To limit climate change worldwide, in the Netherlands and beyond we are working on the energy transition: the transition from an energy system based on fossil fuel sources to a system based on sustainable energy. However, the technologies that generate sustainable energy also require raw materials, and the production and supply chains of those raw materials are under increasing pressure.
To explain this, we organized a webinar in collaboration with Leiden University and TU Delft on the evening of Monday 4 April, guided by our Copper8 colleague Sybren. The webinar aimed to address the relationship between the scarcity of raw materials, the war in Ukraine and the energy transition. As a result of the war, the supply of some metals is under greater pressure, and prices are rising significantly. With this webinar, we are building on our exploratory publication A Circular Energy Transition (in Dutch), which we launched in the summer of 2021.
Because of the war in Ukraine, nobody wants metals and materials from Russia, and this is leading to supply problems and higher prices. At the same time, the war is increasing the urgency for the EU to become less dependent on Russian gas, and for this, we need green energy technologies. This leads to a paradox, because our geopolitical dependence is shifting from oil states to what are known as electro states. Interestingly, this shift isn’t reducing our dependence on autocratic regimes, but rather increasing it.
This leads to several risks: risks to the long-term security of supply, short-term supply risks and geopolitical risks. In addition, it seems that the war in Ukraine does not mean the ‘end of globalization’: many non-Western countries are still accepting Russian products. Neither are we prepared to take sanctions if we are too dependent: for example, we are not taking serious sanctions against China, even though Western European politicians are aware of the controversy around the Uyghurs.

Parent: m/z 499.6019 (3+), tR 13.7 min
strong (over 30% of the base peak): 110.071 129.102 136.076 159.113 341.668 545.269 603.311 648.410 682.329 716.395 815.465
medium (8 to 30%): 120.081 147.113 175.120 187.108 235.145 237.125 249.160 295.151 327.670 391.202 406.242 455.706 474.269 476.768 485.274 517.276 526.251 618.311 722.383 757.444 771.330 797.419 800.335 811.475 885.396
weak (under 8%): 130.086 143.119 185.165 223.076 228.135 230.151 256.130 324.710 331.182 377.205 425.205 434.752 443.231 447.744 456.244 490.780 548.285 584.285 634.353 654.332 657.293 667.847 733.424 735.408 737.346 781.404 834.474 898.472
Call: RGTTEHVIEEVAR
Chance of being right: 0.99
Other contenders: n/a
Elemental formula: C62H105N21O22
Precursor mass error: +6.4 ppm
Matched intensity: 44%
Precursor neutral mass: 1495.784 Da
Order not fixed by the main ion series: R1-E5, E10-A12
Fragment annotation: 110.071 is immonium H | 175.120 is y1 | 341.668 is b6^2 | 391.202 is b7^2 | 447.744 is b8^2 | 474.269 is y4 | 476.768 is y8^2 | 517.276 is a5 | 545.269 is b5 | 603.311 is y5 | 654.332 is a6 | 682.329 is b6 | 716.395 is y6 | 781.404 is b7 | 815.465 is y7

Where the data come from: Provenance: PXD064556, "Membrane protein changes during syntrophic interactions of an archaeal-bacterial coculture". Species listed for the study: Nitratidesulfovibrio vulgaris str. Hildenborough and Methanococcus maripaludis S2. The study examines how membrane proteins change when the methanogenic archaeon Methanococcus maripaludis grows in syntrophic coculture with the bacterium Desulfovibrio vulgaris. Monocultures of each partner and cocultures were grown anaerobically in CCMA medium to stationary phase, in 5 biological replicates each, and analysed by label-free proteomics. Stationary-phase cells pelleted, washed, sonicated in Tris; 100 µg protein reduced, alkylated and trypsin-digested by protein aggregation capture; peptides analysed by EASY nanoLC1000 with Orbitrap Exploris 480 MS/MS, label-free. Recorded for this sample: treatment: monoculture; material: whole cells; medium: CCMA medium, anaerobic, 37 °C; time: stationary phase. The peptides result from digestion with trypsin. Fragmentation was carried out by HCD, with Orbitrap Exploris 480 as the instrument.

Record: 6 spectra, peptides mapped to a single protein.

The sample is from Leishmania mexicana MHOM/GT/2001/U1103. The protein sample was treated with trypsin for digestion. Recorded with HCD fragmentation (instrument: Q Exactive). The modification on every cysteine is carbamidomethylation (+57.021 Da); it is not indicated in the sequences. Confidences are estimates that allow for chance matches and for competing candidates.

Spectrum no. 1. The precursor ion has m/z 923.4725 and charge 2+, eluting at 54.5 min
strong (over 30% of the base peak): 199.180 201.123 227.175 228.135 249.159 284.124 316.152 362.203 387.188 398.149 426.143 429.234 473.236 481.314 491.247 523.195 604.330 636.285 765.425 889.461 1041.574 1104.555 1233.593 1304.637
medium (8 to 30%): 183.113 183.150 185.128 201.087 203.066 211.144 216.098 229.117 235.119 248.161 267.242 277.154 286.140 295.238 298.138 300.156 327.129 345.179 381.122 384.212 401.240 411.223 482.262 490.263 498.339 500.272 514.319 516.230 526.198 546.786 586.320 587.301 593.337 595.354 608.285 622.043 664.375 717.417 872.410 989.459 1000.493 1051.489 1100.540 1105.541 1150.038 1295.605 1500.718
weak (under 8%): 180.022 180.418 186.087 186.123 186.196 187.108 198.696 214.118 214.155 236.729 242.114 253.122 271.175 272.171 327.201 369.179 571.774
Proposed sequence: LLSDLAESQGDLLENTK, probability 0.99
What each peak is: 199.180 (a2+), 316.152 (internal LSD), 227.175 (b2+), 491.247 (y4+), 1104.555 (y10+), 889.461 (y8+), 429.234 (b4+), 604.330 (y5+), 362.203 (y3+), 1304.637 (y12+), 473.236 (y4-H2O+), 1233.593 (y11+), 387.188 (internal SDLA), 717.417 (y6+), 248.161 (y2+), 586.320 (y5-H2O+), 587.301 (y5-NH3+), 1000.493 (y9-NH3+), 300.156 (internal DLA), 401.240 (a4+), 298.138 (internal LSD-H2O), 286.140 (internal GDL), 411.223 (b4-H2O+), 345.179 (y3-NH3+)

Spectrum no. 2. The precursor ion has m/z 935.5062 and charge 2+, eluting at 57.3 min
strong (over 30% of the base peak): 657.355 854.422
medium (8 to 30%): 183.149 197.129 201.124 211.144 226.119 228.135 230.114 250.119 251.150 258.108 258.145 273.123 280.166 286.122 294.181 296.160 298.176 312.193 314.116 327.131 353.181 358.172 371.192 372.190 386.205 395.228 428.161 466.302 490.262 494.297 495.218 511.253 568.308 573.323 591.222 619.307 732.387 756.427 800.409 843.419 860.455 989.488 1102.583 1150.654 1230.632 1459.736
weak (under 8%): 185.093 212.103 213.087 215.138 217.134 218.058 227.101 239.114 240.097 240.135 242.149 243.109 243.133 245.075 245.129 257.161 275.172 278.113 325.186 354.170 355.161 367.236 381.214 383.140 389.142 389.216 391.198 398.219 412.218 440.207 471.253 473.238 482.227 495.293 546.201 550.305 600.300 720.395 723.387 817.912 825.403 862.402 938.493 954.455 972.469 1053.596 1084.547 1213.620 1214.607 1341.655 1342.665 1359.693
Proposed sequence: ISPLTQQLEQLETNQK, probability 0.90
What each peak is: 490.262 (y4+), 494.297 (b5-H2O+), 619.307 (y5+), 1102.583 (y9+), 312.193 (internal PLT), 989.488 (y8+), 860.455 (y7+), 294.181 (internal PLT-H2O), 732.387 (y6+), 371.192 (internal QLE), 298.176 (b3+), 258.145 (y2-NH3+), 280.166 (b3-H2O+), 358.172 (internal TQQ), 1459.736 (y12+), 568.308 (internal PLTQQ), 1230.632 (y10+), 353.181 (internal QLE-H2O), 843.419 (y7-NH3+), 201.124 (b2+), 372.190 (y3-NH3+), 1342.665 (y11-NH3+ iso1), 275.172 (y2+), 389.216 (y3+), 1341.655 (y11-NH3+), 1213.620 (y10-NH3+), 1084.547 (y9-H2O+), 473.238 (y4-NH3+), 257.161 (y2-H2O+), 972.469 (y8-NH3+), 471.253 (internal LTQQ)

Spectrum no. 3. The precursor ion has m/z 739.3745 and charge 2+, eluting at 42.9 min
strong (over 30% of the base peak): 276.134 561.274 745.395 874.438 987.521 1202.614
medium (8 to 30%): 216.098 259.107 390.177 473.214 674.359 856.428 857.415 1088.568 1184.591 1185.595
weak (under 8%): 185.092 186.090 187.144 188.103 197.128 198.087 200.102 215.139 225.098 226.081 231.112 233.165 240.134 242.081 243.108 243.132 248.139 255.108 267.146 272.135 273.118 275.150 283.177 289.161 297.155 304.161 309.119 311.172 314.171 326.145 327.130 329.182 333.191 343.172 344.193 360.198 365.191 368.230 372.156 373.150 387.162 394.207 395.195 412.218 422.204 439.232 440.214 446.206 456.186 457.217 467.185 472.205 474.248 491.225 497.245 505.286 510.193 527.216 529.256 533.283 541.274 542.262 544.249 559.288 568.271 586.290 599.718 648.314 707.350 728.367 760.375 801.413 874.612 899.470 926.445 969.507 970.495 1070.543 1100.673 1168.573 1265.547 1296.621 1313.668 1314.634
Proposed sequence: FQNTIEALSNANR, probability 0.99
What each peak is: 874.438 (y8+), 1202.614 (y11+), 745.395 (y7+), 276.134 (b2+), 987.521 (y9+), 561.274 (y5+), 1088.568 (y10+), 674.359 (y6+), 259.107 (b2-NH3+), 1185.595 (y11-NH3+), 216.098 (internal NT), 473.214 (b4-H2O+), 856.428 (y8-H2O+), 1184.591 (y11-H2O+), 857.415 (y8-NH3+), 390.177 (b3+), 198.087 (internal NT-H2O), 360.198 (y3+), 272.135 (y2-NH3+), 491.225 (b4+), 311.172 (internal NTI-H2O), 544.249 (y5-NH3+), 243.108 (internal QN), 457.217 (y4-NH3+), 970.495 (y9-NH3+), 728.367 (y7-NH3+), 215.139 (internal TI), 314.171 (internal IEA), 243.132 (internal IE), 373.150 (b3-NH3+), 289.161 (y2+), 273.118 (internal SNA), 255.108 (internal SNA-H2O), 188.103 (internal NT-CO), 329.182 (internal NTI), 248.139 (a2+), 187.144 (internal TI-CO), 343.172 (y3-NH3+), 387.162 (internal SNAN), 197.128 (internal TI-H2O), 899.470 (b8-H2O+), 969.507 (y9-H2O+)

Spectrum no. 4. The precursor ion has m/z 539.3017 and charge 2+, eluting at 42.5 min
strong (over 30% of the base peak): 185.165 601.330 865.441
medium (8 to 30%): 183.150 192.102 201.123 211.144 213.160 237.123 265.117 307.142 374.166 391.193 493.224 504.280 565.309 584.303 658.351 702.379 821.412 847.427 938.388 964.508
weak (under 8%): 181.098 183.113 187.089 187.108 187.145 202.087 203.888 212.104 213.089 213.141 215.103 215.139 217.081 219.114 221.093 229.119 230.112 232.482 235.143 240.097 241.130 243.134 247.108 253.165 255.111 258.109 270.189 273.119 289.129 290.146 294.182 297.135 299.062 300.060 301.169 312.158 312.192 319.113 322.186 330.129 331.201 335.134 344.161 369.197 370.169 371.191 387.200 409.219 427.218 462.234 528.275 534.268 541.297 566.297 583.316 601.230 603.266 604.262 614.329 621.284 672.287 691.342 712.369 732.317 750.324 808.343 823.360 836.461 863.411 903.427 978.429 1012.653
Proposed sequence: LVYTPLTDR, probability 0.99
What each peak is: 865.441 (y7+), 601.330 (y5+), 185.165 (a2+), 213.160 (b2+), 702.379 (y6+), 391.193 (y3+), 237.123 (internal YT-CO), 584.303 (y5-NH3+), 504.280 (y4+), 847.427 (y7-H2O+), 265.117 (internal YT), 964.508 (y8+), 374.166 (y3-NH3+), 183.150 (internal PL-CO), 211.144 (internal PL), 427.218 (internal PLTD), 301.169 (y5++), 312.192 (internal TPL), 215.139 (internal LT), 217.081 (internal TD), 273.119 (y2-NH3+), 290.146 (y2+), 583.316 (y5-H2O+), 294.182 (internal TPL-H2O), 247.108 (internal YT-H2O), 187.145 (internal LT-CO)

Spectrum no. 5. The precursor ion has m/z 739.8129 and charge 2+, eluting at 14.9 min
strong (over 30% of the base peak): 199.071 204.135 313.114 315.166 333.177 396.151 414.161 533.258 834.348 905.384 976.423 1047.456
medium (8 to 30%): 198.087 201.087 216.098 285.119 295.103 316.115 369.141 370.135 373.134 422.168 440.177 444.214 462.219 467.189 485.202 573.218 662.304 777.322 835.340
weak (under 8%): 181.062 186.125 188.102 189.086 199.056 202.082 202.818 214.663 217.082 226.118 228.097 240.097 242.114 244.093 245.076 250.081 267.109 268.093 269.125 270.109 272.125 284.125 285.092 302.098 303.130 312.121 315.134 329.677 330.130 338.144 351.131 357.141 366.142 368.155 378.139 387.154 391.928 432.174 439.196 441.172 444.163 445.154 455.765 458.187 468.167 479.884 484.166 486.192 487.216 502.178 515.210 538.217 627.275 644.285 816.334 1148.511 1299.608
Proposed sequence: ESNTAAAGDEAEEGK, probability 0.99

The Netherlands has a high demand for critical metals, which are used in technologies including solar panels, wind turbines, batteries and electrolysers. While the Netherlands only accounts for about 1% of global GDP, 0.5% of energy consumption and 0.2% of the population, we seem to need 5-25% of the global annual production of some metals to run our sustainable energy system. Moreover, these materials come from a small group of countries, which leads to increasing prices, impending shortages and high dependency. Meanwhile, the energy transition remains a global issue: imagine that we have a sustainable energy system but other countries can’t achieve the same – the climate will be no better off.
To develop companies that contribute to solutions in these areas, it seems that green industrial policies set by the government are an important prerequisite. These companies don’t come to the Netherlands of their own accord, and they do not always have a business case ready. With a long-term vision from the government, companies and investors know where they stand. This requires joint discussion about the energy transition and the raw materials agenda – two sides of the same coin.
Raw materials are crucial for the energy transition
The awareness that raw materials are crucial for a successful energy transition is lacking in both politics and society. There are no easy solutions to this problem. For now, we remain dependent on other countries for our raw materials, and we should reconsider mining in Europe. We need to ensure that we extend the life of technologies we produce, and we should recover the raw materials as best we can from our urban mine so we can reuse them. It is crucial for all parties – politics and business – to share a collective will to make this happen. And we desperately need these solutions to prevent future wars. “If we can’t get access to what we want or need, we fight over it. The history of materials is one of conflict.”
This article is a summary of a webinar organized by experts involved in this topic. During the webinar, mini lectures were given by René Kleijn (Leiden University) and Benjamin Sprecher (TU Delft). Michel Rademaker (HCSS), David Peck (TU Delft), Erik van Doezum (ING) and Suzanne Kröger (GroenLinks Member of Parliament) joined the webinar in panel discussions.